SECTIONS
Saturday, July 20, 2019
DAVAO

Six dump trucks of poll materials collected

DAVAO. Poll trash. (Macky Lim)

SIX dump trucks of election materials were collected by the Davao City Environment and Natural Resources Office (Cenro) on Tuesday, May 14, a day after the 2019 midterm elections.

The trash loaded into the trucks included campaign posters, flyers, and other campaign paraphernalia.

Cenro chief Marivic Reyes said Wednesday, May 15, they are continuously collecting these items, of which others may be recycled.

"Ang marecycle amo hipuson. Ang dili na, kay gagmay man pud ang uban ug gisi na mao to amo ilabay (Recycable items will be set aside while those that have been torn and smaller pieces will be thrown out)," Reyes told SunStar Davao through text.

"In terms of volume, gamay ra ni kay gaan man ug daghan pud ang mga kahoy-kahoy nga giframe, maong dali dayon napuno ang truck (However, it is light in terms of volume. It is wood used to frame the paraphernalias that filled the dumptrucks)," she added.

Meanwhile, Reyes said candidates should assist Cenro in removing their campaign materials, especially those posted on the walls, to make the clean up much faster.

She also guaranteed that her office will not stop until all election paraphernalia will be properly disposed.

Krisna Samantha Caballero, Commission on Elections (Comelec)-Davao chair of the City Board of Canvassers, said it is the responsibility of the candidates, both winning and losing, to remove their campaign materials.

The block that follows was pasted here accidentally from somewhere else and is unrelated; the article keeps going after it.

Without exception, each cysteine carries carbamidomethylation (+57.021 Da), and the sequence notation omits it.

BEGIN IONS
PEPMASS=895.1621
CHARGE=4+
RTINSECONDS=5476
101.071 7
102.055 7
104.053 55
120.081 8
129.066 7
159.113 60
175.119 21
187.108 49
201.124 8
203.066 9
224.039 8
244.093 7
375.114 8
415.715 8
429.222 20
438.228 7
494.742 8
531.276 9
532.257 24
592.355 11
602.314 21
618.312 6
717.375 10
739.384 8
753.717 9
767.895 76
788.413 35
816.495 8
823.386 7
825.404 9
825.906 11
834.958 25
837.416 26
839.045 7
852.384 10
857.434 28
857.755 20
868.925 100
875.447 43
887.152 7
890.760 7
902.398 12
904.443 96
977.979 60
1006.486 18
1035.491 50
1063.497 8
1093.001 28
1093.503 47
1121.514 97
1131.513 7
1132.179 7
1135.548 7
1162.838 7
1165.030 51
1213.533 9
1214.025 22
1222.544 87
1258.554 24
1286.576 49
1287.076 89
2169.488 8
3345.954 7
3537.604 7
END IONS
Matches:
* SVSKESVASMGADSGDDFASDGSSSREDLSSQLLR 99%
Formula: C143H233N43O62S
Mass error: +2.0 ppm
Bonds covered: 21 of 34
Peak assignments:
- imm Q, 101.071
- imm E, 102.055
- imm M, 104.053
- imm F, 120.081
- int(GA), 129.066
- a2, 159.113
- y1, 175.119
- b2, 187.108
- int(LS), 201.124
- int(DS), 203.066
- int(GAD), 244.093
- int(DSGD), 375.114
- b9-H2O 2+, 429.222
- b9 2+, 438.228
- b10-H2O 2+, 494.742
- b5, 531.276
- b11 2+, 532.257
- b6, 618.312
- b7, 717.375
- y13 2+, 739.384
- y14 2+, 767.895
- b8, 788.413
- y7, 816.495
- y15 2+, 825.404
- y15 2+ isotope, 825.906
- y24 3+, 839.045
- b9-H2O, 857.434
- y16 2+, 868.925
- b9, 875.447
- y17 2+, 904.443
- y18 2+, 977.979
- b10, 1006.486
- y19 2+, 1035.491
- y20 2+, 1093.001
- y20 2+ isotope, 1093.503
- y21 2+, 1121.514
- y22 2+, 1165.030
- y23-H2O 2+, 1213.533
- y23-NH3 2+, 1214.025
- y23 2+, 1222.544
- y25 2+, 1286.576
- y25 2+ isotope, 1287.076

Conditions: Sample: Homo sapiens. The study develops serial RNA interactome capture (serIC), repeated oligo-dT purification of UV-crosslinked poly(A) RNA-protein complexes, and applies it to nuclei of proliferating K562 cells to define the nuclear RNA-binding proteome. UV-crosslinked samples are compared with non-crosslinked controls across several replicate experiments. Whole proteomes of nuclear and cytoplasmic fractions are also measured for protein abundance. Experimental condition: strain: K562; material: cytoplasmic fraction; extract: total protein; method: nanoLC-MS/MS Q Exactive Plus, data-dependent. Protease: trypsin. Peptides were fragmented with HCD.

"Kung ano nilagay nila, dapat tanggalin nila. Hindi lang sa nanalo, pati sa natalong kandidato (It is the responsibility of both the winning and losing candidates to remove whatever they have posted). We have to make it as an example if we want change," Caballero said Tuesday evening, May 14, right after the proclamation ceremony at the City Council.

Interface Development Interventions (Idis) also made the same call, adding that local candidates who are pro-environment should fulfill their promises by starting to clean up what they have posted.

“Since nag-positive man sila, nga gusto nila ma-okay ang waste segregation, bantayan namo ‘tong mga candidates na wala pa mi-tanggal sa ilang campaign posters (Since their answers were affirmative regarding waste segregation, we will be monitoring those candidates who haven’t removed their campaign posters),” Idis policy advocacy officer Rain Catague said Tuesday, May 14.

Catague said Idis is also lobbying for a specific area for designated poster area, similar to Japan.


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